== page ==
Saturday, September 12, 2015

Returning to Earlier Architectural Eras

On Friday, proposed changes to the facade of 9-21 Warren Street, formerly the COARC building, were presented to the Historic Preservation Commission. 

Gossips has told the story of this monument to wrong-headed urban planning before. Built in 1975 and dubbed Parkview Plaza, it was to be Hudson's answer to the strip malls of Greenport, complete with off-street parking. Three years later, in 1978, without a single store ever having opening in the ill-fated plaza, the bank foreclosed and ended up taking possession of the building. The picture below appeared in the Register-Star in 1978, accompanying the story of the foreclosure and sale on the steps of the courthouse.

Now the property of the Galvan Initiatives Foundation and renamed the Warren Street Academy, the building will house at least three different learning programs: the Bard High School Early College program, the "alternative transition" program known as The Bridge, and a special education program. Two decades ago, when COARC owned the building, the walkway, an essential element of strip mall design, was enclosed with a brick wall to create an interior hallway. Now, to facilitate the building's new uses, the brick wall is coming down, and the covered walkway, extending the length of the building, is coming back.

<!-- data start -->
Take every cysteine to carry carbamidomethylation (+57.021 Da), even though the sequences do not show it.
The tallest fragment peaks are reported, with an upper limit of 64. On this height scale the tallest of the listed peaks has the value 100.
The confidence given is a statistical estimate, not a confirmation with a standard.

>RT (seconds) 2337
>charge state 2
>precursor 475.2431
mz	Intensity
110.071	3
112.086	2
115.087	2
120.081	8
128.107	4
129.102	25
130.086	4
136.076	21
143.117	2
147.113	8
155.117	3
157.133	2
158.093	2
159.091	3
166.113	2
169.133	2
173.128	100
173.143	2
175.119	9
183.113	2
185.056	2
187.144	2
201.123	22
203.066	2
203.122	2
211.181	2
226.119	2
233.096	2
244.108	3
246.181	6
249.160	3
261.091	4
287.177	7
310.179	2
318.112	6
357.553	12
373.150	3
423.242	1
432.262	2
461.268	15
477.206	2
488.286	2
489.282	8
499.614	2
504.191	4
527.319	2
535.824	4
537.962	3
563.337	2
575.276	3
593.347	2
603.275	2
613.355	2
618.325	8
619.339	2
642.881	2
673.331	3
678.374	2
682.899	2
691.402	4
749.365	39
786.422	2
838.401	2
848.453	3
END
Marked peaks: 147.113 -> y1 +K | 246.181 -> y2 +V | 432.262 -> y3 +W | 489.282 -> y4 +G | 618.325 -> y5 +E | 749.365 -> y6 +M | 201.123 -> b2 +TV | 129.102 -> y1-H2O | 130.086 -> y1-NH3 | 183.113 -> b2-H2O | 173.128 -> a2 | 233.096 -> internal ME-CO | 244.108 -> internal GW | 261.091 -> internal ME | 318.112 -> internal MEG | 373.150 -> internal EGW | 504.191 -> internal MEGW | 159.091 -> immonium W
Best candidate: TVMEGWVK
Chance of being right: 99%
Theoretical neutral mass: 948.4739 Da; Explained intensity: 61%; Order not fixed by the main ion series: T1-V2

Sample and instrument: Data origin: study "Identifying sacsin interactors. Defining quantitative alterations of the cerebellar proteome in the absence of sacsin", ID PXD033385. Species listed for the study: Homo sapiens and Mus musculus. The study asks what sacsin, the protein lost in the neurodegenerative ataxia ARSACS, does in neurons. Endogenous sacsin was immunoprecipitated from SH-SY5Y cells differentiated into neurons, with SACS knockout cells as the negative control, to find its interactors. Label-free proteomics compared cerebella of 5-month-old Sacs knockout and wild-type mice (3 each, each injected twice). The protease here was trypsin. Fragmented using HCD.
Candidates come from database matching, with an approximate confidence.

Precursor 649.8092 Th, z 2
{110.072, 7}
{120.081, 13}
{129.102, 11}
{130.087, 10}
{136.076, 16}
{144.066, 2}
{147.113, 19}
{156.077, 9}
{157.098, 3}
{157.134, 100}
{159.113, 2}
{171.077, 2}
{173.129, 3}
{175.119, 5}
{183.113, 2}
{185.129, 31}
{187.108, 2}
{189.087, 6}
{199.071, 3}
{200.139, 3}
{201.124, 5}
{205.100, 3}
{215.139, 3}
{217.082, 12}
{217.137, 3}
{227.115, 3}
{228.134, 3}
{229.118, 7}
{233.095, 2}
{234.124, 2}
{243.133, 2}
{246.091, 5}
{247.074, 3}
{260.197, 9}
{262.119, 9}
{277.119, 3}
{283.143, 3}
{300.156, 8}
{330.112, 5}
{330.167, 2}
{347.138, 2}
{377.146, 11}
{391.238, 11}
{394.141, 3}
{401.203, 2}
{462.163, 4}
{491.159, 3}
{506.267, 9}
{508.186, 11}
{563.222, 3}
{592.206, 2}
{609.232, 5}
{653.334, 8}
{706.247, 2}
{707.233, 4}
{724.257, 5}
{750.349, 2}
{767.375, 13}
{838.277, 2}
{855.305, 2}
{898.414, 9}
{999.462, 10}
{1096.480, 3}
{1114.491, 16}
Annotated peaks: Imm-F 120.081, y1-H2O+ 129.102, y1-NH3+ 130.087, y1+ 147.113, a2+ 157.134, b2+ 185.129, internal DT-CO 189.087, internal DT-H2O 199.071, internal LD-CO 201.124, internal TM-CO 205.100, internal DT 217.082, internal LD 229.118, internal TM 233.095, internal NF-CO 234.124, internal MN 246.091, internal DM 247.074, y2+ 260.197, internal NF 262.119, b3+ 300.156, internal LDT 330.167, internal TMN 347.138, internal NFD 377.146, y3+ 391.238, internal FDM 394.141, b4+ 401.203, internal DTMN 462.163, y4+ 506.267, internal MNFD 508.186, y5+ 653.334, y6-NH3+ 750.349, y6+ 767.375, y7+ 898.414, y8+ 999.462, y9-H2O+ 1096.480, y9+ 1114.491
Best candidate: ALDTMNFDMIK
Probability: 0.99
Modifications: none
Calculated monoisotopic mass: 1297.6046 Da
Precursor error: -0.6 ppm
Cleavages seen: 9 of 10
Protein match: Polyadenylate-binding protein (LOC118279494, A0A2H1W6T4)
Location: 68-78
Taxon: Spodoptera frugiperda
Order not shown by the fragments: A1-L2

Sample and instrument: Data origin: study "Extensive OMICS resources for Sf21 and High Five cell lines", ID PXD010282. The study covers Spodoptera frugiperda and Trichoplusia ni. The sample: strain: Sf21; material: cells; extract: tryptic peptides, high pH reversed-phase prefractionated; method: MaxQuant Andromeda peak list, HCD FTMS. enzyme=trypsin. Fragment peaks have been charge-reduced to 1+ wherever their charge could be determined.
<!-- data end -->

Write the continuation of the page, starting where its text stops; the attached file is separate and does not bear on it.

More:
As a reminder of what was lost, the picture below, taken in 1973, shows the buildings that were demolished to make way for this exemplar of the golden age of strip mall architecture. 

Upstreet, at 551 Warren Street, a facade is being restored to its appearance in a different era: the 1930s. 

The vitrine at 551 Warren Street, which survives much altered from its configuration when it was introduced in 1938 and which in recent years served as the pedestal for the big classical head, will be removed, and the green marble on the vitrine will be used to repair cracked sections of the green marble under the display windows. The entrance doors, which now fall short of reaching to the base of the fanlight, will be replaced with hand-milled oak doors with glass panels, patterned after a design found in a 1930s catalog of store doors, which will extend the full height. 

The Historic Preservation Commission voted unanimously to grant certificates of appropriateness to both proposals.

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